If you do something- you progress. If you like what you are doing there- you progress faster. If you like, and have the goal to progress- you’ll progress more and fast. It’s as simple as that. Why does it take so long with motorcycle riding and especially racing?… because of possibilities of breaking things, getting hurt, or even to die.
First, we need to agree that making progress isn’t endless (there maybe are some things you want to share with me, but not in this sport). Sorry to say, but your clock is ticking. It’s just like the progress of growth, where your body comes to the pivot point. You hate me for diagnosing this huh?! :-)
There is a up-side to this though. Just like your body- your progress as a rider or racer goes further when physically and mentally in shape. Don’t feel discouraged by this if you are not in a hell of a shape or on the older side. Just accept the fact that progress has its limits and that this is depending on many factors. I mean… there is a reason why racers retire, right?!
Let’s use a other metaphor for progress. Like climbing up a real high ladder, all the way up into the blue sky. That ladder is so high that you can’t even see its end. Cool huh?! Yea, I’m saying that because you actually don’t know how far you’ll come. So get your ass up there, because so far we know:
- the ladder is the progress
- the sky is the unknown height/progress
So all the way down there when mastering those first rungs, there are a lot of people who could help you with that. So you rush up that ladder real fast, but you realize that most people can’t reach you anymore to hold you. Luckily there are some who brought some ropes, but also they are going only ‘that’ high up. Hmm….
- the higher you climb, the less help possible
But the fun you’re having doesn’t scare you and you don’t think of possible gravitational consequences. You realize though, that you are getting slower though. That’s might be your body gets tired and the air gets thinner up there. Ahaaa…
- ya not getting younger you know :-)
- competition gets stronger
But you still have that smile on your face while climbing, and you still can’t see the end of that ladder. Though, we’re having thoughts now about loosing a grip and we’re looking down. You still can see some helpers all the way down there- real small and you can’t even hear their voices anymore.
- the higher you climb, the more mental it gets
You keep going up, but some rungs are missing. You stuck, cuz’ you don’t have the tools on ya to fix it on your own. But there are professionals who have them- and they have absolute no issue with that height. They are waiting for you to call them.
- at this point you might think… damn, if I would have a guy like that helping me climbing earlier- I might have found only one rung missing instead of five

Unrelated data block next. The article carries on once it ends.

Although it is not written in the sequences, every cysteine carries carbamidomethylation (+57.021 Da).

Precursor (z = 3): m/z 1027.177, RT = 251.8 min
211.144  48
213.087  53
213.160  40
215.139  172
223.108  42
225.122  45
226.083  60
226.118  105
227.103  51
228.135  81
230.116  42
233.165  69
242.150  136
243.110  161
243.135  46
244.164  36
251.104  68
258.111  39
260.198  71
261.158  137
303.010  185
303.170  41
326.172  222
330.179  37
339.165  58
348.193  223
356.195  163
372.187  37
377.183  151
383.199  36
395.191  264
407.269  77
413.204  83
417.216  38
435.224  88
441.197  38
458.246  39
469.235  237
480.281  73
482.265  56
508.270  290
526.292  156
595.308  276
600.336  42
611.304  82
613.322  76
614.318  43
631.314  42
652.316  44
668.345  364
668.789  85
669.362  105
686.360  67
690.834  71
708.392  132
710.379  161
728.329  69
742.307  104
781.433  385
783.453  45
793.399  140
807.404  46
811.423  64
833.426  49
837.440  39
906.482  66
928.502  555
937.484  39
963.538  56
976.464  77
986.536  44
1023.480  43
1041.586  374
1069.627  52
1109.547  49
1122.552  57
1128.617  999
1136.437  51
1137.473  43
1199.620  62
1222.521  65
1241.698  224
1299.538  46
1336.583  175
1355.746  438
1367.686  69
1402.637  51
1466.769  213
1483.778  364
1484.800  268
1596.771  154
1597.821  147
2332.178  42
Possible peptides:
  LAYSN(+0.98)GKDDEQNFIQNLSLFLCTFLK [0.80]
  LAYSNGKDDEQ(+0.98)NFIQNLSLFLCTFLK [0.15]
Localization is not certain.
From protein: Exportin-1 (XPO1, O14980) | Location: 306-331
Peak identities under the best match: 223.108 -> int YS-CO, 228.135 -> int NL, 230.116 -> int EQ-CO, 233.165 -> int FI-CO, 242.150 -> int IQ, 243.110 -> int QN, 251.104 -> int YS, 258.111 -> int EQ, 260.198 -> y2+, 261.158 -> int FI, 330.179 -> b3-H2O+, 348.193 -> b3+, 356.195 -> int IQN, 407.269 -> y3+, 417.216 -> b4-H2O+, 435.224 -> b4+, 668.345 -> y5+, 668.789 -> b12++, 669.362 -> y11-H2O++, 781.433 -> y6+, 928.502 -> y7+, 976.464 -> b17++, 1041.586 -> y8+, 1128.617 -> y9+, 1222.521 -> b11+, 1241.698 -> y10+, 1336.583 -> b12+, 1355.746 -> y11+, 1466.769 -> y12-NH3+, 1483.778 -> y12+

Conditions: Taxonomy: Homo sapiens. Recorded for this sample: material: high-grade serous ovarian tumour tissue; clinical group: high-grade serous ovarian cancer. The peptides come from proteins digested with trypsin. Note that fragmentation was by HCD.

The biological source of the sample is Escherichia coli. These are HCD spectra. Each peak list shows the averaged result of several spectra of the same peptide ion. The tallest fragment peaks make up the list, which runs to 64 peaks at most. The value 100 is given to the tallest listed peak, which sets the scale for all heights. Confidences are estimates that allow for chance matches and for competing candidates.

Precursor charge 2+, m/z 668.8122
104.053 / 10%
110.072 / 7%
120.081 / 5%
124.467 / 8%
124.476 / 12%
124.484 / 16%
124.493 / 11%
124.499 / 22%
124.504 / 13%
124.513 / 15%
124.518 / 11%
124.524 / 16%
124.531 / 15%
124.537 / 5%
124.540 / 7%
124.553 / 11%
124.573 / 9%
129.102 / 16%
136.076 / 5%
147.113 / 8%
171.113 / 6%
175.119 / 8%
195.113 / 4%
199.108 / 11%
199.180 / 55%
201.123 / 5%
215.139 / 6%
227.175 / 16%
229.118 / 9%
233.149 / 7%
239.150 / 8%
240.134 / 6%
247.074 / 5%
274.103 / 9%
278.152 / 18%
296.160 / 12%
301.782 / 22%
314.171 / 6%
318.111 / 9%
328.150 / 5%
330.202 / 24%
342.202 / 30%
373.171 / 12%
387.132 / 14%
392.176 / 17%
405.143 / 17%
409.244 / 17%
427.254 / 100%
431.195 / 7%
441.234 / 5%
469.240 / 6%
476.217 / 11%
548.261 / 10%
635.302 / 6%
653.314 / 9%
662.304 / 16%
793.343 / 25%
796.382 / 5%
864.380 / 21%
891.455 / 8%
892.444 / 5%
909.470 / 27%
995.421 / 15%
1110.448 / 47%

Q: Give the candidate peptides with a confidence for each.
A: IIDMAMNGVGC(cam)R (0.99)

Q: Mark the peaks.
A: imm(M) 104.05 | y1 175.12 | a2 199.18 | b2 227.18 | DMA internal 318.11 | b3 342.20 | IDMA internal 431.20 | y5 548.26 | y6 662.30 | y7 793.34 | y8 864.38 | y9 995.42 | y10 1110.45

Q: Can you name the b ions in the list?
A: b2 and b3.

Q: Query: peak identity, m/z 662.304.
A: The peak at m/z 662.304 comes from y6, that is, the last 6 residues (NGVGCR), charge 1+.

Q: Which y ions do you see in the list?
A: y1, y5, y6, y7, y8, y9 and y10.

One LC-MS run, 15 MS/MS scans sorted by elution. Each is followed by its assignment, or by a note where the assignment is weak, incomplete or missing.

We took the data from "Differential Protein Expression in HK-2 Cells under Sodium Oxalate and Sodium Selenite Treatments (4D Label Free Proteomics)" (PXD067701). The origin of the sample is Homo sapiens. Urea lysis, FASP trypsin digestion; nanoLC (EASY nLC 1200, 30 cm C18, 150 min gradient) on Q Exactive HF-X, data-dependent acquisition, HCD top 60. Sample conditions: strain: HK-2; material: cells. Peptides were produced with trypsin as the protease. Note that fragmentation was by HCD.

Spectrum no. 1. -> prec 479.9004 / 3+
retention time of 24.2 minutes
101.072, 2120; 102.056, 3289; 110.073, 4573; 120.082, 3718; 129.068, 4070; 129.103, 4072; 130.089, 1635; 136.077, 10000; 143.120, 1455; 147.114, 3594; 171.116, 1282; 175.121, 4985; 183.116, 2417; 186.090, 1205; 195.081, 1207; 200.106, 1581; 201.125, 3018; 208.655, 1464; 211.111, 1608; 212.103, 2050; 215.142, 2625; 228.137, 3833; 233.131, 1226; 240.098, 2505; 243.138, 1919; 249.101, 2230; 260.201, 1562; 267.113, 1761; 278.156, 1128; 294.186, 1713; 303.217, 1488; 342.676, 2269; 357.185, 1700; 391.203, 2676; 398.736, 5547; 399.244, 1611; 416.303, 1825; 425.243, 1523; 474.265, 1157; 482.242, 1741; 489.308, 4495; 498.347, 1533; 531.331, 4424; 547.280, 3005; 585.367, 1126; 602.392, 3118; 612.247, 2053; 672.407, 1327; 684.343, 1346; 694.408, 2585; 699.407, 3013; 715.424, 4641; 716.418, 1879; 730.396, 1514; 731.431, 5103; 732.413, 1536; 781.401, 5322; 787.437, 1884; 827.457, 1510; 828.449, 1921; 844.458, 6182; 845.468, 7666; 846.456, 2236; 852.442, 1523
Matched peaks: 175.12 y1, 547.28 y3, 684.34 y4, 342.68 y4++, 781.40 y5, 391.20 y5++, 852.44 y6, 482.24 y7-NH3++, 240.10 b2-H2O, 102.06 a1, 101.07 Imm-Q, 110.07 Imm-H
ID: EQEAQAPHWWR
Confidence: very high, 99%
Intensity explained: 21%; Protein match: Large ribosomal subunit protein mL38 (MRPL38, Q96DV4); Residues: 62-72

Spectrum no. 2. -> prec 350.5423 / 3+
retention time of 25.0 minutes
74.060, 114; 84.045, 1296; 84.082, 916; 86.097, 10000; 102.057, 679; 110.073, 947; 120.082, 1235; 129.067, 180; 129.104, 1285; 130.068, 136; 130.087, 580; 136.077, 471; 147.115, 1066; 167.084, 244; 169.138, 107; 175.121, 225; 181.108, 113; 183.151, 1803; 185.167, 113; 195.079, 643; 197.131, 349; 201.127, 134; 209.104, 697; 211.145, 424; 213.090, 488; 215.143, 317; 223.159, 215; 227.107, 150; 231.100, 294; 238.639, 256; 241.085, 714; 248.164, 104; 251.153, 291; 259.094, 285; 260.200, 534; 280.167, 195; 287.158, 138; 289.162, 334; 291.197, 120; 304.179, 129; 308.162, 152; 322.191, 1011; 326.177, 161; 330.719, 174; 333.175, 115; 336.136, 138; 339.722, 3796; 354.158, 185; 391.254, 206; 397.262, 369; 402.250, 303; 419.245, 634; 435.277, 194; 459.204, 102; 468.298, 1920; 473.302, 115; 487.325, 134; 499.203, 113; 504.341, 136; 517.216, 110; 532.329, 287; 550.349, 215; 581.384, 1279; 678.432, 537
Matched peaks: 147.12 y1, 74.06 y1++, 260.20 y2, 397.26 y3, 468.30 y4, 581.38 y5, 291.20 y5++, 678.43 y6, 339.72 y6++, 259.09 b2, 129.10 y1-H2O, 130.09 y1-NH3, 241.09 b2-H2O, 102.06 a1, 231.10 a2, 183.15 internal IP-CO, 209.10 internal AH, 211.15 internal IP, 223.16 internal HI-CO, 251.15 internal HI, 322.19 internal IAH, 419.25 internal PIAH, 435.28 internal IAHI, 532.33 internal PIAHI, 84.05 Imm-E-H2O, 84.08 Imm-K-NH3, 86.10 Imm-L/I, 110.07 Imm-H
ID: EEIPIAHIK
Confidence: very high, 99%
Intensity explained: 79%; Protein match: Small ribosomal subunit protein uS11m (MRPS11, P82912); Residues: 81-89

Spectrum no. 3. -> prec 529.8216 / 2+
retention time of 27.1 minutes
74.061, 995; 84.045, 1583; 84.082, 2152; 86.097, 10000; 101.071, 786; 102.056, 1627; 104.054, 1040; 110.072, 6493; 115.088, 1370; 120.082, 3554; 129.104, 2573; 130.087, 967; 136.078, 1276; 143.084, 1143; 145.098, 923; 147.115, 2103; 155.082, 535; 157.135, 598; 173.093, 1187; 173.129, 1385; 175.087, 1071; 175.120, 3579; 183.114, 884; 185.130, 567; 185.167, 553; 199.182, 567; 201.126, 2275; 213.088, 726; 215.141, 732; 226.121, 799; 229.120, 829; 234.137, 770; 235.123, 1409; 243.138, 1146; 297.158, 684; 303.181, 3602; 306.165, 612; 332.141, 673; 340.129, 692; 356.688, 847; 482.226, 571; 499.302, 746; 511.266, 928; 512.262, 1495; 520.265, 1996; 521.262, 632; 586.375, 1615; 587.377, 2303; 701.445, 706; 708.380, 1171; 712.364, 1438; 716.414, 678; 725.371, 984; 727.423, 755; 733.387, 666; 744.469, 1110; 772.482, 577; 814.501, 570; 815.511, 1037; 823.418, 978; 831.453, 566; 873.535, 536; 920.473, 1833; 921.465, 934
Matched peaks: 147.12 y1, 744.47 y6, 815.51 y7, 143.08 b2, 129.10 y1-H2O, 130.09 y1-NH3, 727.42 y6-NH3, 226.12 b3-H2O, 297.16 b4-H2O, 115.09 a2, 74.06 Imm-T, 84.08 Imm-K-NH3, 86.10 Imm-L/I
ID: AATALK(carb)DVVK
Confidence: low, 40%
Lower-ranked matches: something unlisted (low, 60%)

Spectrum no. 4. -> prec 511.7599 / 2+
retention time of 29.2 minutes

Well, enough of that and be more realistic. How about lap times. Oh boy, there is nothing more in your face than time man. Let’s go to Laguna Seca :-)
Let’s say it’s your first time sitting on a motorcycle. I probably could keep track of your lap time by just using a calendar. We go back there two years later, and you are about one day faster around the track. Another year later your lap time is good for C group. Half a year later you’re timing for B group… but all of a sudden… it weirdly takes two years for making A group lap times. Somehow you need a long time to run all of them out, but you do and go racing. Now you’re backfield in amateur leagues, but you still progressing lap times by seconds. It took two years to become champion and you are a semi-pro now. Your lap times progressing by only half of seconds now, even though you and your equipment are way better now. Hmmm?! Another year or two go bye and you are a professional and you compete on world stage now, but from there it takes you another one or two to become the guy to beat. Your lap times are progressing by only a hundreds of a second which makes you standing on pole position.
- Progress is a timeline with acceleration to a pivot point where it slows and narrows to its end
You need to understand and accept. But hey, I’m sure that there is still one or two more rungs beyond this point :-) :-) :-)
Headcoach Can Akkaya, Superbike-Coach Corp
This was your best article ever. The analogy between learning a skill and the ladder works so well and the way you described it was so vivid and easy to understand.
It works for improving moto riding skills, as well as anything you want to achieve that is challenging.
This one’s a keeper!
So appreciated Kirby, especially when this comes from a teacher like yourselves.
Really good article Coach! Your explanation of the missing ladder rungs really helps me understand and put in perspective what I got out of attending Cornering School Days 1, 2 and 3 (which I loved!).
When I recommend your classes to friends and acquaintances, I usually tell them that I learned several key riding skills, or had several epiphanies occur to me at each of the classes where the information you presented filled a gap in my understanding of riding motorcycles.
Your analogy of the missing ladder rungs explains it much better. Your coaching helped add missing rungs in the learning and experience ladder that I had trouble climbing because of the missing rungs.
You helped me fill several missing rungs on my ladder at each of the three Cornering School days and my riding is smoother and more enjoyable, and I have more confidence on the bike because of that. Much appreciated! You just filled another missing rung on my ladder with this article😀
John, this is the most wonderful comment I’ve ever read. You just made my day son!